What was said at the hearing, what was decided and the ‘peculiar injustices’ of the Periodic Review Board
Rahim’s counsel, James Connell, described Rahim to the Board as “an anomaly,” a “poor candidate to be one of the last” detainees neither cleared for transfer nor put on trial. He pointed out to the Board that in the four current military commission trials involving Guantanamo detainees, the Office of the Chief Prosecutor has named nearly 100 co-conspirators, but not a single case names Rahim. That, he said, casts “significant doubt on the allegation that Rahim played any significant role in al Qaeda.” He said Rahim was not alleged to have been involved in any attack on the US or its allies, nor to have personally committed any act of violence.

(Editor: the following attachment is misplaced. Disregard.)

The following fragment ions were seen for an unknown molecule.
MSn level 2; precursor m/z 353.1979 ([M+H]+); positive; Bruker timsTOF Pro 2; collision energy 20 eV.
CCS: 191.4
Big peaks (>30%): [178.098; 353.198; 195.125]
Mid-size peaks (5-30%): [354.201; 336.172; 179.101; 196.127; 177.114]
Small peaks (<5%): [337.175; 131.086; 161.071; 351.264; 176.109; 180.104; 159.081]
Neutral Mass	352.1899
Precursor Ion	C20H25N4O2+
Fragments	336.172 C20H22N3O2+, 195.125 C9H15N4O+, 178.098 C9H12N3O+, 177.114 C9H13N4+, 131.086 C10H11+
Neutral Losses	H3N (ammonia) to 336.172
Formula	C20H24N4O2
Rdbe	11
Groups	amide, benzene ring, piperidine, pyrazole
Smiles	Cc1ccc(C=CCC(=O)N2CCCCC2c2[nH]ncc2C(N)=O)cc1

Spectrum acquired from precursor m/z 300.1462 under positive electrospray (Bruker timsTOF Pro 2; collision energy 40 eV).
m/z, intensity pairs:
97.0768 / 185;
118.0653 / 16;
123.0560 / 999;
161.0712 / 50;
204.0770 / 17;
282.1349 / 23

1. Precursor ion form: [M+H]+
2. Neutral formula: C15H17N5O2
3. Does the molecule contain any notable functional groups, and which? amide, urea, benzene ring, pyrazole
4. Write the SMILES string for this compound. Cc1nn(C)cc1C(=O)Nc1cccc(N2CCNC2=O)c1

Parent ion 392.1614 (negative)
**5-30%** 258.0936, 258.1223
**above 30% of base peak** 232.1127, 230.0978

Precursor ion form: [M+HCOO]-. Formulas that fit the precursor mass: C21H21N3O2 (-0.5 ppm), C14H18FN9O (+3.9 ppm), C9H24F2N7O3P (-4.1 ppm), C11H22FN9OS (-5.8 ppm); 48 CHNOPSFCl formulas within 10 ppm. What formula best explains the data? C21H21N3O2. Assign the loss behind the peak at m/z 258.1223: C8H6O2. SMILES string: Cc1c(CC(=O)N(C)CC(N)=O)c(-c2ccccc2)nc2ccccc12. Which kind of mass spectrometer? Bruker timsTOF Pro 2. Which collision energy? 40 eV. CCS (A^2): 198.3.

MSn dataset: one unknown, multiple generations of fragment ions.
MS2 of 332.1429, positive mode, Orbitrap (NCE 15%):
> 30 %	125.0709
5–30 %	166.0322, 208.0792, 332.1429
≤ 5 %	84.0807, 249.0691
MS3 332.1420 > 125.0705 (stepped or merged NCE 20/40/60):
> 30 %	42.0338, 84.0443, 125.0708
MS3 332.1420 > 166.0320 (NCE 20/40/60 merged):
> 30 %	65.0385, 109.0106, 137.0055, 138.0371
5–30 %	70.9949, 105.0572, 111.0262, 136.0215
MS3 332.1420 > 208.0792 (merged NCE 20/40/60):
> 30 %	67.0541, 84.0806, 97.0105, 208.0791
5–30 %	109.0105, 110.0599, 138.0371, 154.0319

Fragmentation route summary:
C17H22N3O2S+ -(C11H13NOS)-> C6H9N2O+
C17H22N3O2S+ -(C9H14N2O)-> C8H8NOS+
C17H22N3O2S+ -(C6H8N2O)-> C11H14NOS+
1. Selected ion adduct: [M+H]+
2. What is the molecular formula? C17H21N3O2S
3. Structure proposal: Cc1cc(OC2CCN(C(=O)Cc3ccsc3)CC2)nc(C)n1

Connell’s arguments were in vain: the Board again asserted, without giving any details, that Rahim had advanced knowledge of many al-Qaeda attacks, including 9/11, and had financed, planned and participated in attacks against US and Coalition targets in Afghanistan.
The Board also cited what it called Rahim’s “consistent and long-standing expressions of support for violence against the United States and Coalition Forces.” It said he showed a “lack of candor when answering questions regarding pre-detention activities and beliefs prevent the Board from assessing whether he has had any change in mindset or his current level of threat.”